77                   positive integers, in which case it returns $S_X$)
    8      
     8
    99-- AlternatingGroup, $A_n$ or order $n!/2$ (n can also be a list $X$
    1010                   of distinct positive integers, in which case it returns
    1111                   $A_X$)
    12        
     12
    1313-- DihedralGroup, $D_n$ of order $2n$
    14        
     14
    1515-- CyclicPermutationGroup, $C_n$ of order $n$
    16        
     16
     17-- DiCyclicGroup, nonabelian groups of order `4m` with a unique element of order 2
     18
    1719-- TransitiveGroup, $i^{th}$ transitive group of degree $n$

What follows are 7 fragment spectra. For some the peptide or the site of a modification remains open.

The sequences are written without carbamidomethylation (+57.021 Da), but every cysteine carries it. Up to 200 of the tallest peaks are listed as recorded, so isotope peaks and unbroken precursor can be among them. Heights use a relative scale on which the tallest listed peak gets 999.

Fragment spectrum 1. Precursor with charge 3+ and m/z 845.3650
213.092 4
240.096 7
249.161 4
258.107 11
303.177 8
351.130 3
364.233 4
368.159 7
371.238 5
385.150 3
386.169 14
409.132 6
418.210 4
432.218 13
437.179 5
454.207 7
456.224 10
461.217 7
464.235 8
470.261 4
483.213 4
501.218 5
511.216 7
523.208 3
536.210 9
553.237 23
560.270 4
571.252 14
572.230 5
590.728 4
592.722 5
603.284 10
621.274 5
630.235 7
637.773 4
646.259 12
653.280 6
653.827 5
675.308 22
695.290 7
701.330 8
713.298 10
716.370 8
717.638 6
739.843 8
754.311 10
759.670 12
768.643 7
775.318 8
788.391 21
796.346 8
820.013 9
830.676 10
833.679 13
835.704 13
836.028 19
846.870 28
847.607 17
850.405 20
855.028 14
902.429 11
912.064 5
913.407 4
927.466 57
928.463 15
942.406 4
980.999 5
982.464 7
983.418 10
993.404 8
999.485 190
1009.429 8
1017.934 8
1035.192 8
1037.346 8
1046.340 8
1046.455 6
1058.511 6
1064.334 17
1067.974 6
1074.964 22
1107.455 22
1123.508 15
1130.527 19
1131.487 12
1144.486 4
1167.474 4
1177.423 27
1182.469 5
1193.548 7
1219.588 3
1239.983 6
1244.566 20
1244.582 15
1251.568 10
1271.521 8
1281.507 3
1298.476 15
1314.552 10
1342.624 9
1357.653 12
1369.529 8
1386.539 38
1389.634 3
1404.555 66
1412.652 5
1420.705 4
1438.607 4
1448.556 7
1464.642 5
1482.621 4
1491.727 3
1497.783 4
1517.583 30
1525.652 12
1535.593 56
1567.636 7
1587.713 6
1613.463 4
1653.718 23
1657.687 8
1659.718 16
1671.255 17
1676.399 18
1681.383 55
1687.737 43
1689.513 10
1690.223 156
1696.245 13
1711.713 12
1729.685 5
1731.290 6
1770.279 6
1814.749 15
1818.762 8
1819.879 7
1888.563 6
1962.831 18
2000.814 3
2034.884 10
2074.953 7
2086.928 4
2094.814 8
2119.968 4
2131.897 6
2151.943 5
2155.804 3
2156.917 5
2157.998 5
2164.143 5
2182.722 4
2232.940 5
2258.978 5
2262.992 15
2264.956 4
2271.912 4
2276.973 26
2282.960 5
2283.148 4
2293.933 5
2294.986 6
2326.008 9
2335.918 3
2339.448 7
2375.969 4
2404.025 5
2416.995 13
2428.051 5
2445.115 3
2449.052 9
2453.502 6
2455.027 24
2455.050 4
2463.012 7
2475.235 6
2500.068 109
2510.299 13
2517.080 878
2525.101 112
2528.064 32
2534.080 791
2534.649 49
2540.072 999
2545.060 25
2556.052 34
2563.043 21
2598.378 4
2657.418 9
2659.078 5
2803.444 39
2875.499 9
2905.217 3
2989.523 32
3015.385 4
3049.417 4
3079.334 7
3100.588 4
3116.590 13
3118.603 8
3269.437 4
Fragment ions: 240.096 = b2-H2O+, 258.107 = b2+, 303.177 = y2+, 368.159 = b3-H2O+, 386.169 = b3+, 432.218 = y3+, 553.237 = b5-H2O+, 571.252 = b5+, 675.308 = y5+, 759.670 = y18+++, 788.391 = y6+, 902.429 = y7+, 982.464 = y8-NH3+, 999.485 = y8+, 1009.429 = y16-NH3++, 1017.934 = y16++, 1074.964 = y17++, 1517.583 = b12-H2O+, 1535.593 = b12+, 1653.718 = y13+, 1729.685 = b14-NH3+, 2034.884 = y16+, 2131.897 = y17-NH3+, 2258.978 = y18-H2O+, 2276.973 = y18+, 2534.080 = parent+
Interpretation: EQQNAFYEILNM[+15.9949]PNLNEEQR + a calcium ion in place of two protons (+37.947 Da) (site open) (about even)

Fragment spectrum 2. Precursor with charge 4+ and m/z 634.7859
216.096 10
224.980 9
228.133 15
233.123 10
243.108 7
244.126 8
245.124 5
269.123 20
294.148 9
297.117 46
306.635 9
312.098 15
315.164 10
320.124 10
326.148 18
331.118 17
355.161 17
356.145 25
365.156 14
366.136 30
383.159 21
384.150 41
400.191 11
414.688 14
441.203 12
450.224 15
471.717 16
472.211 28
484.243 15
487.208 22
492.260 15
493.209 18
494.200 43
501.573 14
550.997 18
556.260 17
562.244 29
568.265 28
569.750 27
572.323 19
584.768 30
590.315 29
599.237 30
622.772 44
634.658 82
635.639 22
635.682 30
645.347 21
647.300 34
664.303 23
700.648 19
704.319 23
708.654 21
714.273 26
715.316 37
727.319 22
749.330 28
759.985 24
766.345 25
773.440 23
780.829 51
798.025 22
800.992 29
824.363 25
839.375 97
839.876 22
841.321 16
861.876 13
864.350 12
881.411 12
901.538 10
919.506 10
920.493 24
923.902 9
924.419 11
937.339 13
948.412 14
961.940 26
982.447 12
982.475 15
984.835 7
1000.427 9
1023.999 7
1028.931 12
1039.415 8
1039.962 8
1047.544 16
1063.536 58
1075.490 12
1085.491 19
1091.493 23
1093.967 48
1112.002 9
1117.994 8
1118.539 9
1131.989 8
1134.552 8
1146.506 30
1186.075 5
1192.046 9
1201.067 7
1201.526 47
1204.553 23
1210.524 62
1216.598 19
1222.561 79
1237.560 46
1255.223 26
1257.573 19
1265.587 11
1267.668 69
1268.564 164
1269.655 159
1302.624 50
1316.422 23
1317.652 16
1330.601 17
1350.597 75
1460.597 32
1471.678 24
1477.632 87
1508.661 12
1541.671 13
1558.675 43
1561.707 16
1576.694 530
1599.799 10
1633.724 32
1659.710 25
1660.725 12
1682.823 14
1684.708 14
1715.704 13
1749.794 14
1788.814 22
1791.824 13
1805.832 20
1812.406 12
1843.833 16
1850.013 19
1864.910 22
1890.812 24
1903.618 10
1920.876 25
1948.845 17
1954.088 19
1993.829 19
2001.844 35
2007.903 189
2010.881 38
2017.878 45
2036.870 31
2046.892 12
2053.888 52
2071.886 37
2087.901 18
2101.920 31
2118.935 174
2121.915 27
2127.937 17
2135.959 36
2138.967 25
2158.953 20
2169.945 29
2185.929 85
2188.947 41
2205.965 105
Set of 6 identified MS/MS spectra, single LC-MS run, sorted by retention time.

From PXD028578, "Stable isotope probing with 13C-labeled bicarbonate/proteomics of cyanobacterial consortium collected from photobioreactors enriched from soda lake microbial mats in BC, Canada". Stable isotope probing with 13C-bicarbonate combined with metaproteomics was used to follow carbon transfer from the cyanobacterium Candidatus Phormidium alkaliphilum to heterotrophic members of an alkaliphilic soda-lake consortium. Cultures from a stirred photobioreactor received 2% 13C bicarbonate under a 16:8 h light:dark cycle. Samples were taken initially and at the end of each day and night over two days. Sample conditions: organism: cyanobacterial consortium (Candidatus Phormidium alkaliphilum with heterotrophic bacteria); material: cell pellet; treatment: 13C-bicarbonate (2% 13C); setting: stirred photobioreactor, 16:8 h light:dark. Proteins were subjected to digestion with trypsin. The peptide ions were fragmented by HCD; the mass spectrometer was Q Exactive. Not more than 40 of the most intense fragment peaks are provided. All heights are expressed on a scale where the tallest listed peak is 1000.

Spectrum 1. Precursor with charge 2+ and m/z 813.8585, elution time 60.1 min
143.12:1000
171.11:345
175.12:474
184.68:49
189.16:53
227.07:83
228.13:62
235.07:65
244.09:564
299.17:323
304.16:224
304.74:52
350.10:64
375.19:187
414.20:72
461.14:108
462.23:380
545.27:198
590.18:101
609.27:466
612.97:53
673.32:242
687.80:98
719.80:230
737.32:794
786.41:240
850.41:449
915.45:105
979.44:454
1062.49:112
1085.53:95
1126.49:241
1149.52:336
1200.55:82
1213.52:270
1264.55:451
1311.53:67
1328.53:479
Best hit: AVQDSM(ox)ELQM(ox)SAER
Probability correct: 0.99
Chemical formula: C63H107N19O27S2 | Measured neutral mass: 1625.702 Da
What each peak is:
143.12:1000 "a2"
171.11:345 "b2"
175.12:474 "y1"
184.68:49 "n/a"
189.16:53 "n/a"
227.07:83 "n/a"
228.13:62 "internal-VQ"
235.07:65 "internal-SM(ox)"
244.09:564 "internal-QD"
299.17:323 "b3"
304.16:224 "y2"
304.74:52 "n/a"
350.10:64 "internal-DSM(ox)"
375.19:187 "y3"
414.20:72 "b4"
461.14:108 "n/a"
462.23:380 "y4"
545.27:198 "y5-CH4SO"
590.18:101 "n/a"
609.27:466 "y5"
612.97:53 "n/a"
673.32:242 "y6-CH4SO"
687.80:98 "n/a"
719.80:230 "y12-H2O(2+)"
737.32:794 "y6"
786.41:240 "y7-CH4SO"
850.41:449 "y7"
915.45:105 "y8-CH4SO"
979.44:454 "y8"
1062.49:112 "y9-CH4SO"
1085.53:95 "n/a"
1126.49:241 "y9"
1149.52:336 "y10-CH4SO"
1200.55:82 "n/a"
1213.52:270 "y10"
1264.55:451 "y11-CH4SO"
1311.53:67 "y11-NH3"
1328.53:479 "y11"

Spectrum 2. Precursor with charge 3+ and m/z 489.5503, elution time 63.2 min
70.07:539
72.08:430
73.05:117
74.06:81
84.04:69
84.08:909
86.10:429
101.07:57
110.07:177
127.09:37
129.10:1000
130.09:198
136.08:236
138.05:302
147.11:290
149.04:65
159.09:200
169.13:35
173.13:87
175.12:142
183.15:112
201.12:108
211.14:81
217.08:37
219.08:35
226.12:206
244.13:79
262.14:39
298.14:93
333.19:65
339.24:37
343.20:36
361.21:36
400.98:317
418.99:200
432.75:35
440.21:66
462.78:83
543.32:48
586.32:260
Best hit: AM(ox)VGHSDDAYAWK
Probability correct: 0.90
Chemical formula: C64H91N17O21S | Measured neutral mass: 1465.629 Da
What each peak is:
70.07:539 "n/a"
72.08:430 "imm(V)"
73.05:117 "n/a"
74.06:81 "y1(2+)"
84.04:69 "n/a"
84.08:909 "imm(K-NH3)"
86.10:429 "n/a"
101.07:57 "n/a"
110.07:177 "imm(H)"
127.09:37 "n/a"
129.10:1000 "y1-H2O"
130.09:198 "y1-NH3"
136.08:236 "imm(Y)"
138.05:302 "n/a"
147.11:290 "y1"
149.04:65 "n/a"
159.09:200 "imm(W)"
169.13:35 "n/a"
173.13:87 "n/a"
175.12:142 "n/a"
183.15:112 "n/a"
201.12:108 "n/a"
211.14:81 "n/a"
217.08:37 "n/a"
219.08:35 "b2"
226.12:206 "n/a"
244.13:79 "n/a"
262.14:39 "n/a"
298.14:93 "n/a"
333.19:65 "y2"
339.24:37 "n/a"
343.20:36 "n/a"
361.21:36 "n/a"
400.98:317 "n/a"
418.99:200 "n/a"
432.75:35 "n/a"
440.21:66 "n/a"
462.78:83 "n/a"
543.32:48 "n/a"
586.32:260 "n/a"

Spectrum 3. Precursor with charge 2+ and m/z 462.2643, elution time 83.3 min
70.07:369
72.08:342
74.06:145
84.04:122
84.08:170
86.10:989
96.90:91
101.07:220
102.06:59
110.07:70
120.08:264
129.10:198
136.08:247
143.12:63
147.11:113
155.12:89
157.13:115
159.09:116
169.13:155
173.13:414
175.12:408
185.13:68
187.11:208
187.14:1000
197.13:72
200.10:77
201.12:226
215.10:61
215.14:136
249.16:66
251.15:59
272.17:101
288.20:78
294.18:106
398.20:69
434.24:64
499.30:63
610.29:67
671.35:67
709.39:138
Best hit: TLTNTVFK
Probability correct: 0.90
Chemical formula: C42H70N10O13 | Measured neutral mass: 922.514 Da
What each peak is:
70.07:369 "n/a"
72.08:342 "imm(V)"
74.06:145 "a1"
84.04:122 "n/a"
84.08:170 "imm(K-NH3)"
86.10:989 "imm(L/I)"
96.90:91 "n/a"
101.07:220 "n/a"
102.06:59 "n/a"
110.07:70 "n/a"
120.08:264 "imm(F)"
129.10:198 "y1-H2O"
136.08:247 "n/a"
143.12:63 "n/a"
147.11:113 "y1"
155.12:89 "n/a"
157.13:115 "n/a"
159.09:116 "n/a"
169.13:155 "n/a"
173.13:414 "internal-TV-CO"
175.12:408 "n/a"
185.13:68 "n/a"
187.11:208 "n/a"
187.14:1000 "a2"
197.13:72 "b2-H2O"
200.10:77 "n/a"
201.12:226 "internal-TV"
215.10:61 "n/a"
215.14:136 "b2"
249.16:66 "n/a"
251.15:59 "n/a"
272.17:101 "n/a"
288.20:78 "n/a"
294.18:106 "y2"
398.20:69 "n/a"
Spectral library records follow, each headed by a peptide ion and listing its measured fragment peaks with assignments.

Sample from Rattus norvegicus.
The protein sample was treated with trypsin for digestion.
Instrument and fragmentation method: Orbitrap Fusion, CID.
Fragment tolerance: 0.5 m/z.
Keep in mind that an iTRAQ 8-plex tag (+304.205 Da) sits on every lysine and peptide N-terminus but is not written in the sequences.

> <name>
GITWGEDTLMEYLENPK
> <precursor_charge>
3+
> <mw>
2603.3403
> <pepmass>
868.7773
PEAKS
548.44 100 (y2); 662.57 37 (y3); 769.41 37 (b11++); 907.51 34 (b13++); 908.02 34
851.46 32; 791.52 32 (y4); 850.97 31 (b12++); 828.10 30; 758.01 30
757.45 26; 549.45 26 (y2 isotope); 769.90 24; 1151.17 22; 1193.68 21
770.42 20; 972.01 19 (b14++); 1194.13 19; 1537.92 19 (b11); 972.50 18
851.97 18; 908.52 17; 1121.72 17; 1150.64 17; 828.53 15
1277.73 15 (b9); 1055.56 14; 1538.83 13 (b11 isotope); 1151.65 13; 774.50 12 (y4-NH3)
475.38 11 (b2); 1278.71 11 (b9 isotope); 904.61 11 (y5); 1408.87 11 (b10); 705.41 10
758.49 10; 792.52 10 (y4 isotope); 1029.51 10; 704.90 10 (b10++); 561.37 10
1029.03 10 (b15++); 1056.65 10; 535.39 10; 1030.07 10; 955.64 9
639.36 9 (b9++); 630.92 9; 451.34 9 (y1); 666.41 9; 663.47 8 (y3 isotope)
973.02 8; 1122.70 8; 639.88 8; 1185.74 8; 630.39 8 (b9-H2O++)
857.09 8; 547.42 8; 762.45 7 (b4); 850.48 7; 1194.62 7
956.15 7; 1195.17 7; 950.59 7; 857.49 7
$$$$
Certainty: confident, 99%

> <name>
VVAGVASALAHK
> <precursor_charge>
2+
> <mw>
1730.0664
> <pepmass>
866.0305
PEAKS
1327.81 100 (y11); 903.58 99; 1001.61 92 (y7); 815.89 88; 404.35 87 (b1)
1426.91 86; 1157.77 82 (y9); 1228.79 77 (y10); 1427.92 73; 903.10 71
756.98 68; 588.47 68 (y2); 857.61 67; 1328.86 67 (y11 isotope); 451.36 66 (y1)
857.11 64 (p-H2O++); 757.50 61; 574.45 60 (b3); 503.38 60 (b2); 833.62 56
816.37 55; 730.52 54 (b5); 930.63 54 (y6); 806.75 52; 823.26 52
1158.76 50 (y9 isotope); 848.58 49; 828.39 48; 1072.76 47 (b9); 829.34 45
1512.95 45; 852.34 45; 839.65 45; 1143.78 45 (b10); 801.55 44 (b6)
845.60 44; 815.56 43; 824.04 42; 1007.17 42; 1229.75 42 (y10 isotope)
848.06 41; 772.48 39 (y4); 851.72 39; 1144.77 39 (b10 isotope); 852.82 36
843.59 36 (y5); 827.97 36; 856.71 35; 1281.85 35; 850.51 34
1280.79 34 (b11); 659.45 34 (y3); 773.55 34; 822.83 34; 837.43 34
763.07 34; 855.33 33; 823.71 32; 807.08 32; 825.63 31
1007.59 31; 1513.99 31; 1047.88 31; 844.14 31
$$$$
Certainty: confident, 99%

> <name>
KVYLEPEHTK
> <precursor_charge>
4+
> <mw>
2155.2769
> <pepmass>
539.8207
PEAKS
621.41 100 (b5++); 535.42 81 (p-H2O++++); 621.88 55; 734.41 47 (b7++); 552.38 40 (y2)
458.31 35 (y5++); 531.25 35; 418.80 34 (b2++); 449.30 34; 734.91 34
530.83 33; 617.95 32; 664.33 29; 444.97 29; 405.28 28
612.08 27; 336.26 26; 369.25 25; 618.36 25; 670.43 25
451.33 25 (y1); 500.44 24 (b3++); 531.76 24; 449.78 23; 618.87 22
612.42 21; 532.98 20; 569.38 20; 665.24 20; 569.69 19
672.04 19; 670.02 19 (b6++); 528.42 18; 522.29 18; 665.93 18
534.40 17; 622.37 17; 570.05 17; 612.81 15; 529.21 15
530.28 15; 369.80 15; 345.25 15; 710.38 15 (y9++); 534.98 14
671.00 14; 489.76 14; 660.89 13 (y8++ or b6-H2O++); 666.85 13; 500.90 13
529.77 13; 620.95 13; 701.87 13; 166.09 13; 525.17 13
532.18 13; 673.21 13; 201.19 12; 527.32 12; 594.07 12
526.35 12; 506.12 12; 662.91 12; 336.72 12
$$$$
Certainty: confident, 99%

1820                      from the GAP tables of transitive groups (requires
    1921                      the "optional" package database_gap)
     
    2224
    2325-- KleinFourGroup, subgroup of $S_4$ of order $4$ which is not $C_2 \times C_2$
    2426
     27-- QuaternionGroup, non-abelian group of order `8`, `\{\pm 1, \pm I, \pm J, \pm K\}`
     28
    2529-- PGL(n,q), projective general linear group of $n\times n$ matrices over
    2630             the finite field GF(q)
    2731
     
    350354        invs = [x[0]**x[1] for x in a]
    351355        G = AbelianGroup(len(a),invs)
    352356        return G
    353                
     357
     358class DiCyclicGroup(PermutationGroup_generic):
     359    r"""
     360    The dicyclic group of order `4n`, for `n\geq 2`.
     361
     362    INPUT:
     363        - n -- a positive integer, two or greater
     364
     365    OUTPUT: